– Affirmative sentences (+):
Present Simple = verb base* (+ s/es in 3rd person)
I speak English.
You eat breakfast.
He lives in New York.
She goes upstairs.
* verb base = infinitive without ‘to’
* Exception: verbs ‘to be’ (am / is / are) & ‘have (got)’(have / has)
– Negative sentences (-):
Regular negative: Subject + DO/DOES + NOT + VERB + complement:
I do not have money. = don’t
He does not love you. = doesn’t
‘to be’: Subject + AM / IS / ARE + NOT + complement:
I am not happy.
She is not here. = isn’t
We are not in New York. = aren’t
He plays football.
He doesn’t play football.
I sleep well every night.
I don’t sleep well every night.
Dogs hate cats.
Dogs don’t hate cats.
– Questions (?):
Regular: Aux.V + Subject + (Adverb) + Infinitive + Complement
He usually plays football —> Does he usually play football?
Dogs normally hate cats —> Do dogs normally hate cats?
‘to be’: Am / Is / Are + Subject + (Adverb) + Complement
He is usually here —> Is he usually here?
I’m okay —> Am I okay?
Wh- questions: where, who, when, etc.
Regular: Q.W.+ Aux.V + Subject. + (Adverb) + Infinitive + Complement
Where do birds (+ adverb) live?
When does he come home?
‘to be’: Q.W + am / is / are + (Adverb) + Subject +(Adverb) + Complement
Who are they?
Where is this table normally?
– Daily routines, things that happen regularly.
I get up at 7am and have breakfast at school. I spend six hours a day at school, and then I go home for lunch at 3pm. I do my homework in the evening, I watch TV and chat with my friends. Then I go to bed around 11.30pm. Weekends are different…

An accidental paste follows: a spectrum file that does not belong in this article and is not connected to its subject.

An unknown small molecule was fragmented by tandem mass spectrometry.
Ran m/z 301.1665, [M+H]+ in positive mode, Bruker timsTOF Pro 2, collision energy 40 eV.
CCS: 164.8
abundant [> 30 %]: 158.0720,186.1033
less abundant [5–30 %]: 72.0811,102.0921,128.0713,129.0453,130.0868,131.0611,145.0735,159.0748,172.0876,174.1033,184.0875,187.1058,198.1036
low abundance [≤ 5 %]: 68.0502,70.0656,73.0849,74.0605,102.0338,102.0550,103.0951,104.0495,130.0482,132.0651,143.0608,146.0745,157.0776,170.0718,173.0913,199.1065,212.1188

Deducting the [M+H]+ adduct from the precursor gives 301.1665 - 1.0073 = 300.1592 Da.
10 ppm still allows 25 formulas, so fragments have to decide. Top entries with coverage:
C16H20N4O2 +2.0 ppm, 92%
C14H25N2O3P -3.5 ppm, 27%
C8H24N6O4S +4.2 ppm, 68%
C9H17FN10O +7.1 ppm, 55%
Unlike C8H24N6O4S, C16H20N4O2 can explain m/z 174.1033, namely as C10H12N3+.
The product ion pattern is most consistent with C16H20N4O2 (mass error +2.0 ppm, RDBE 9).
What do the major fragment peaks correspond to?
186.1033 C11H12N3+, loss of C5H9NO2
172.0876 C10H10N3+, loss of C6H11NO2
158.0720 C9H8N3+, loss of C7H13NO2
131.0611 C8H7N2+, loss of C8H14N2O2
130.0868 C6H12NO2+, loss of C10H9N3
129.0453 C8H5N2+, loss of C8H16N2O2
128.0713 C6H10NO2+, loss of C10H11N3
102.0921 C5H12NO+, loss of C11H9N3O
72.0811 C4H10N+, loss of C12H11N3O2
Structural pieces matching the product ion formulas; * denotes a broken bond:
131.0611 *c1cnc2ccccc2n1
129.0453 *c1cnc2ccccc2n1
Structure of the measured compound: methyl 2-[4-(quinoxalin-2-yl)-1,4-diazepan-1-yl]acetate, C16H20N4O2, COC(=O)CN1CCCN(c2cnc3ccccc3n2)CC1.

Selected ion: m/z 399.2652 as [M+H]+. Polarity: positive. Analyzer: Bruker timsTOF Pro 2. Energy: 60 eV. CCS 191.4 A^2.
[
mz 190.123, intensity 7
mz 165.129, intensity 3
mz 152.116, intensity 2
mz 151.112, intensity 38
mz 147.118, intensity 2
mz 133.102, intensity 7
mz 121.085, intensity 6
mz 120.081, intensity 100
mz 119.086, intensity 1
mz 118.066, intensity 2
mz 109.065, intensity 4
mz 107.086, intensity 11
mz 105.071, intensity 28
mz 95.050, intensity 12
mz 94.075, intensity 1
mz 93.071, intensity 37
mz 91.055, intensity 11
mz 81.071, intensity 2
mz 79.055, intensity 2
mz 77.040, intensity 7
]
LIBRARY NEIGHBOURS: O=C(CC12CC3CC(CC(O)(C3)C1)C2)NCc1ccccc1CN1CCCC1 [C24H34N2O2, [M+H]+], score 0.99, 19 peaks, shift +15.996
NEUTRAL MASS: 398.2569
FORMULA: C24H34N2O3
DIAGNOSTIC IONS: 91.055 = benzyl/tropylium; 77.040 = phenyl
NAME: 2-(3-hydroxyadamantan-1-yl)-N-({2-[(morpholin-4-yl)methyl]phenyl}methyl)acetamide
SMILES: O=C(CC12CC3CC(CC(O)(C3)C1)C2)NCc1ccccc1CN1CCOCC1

– Facts, generalisations and universal truths.
Dogs hate cats. (generalisation)
My sister teaches at a local school in Hull. (fact)
He plays football really well. (fact)
Water freezes at 0ºC. (scientific fact)
Young people love pubs. (generalisation)
Nurses look after patients in hospitals. (fact)
The earth goes round the sun. (scientific fact, universal truth)
– Scheduled events in the near future.
The train leaves at 6 am.
The party starts at 8 pm.
Lessons begin tomorrow.
– State verbs: certain verbs can only take take the present simple tense, not a continuous tense (e.g.: I am making my bed). These verbs are those that do not express an action, but a state or feeling. Some common state verbs are: agree, bee, believe, belong, care, forget, hate, hear, know, like, love, mean, mind, notice, own, remember, seem, suppose, understand, want, wish, etc.
I love parties!
What does this word mean?
We all believe that you should carry on.
That man owns an enormous house in the country.
– Frequency adverbs: adverbs of frequency usually go before the verb, except with the verb ‘to be’. However, some adverbs can also go at the beginning or end of a sentence. Also, adverbial phrases can only go at the beginning or end of the sentence.
I usually go home at 8 o’clock. (verb to go)
I get up at 8 a.m. every morning. (every morning = adverbial phrase)
I am normally free on Fridays. (verb to be)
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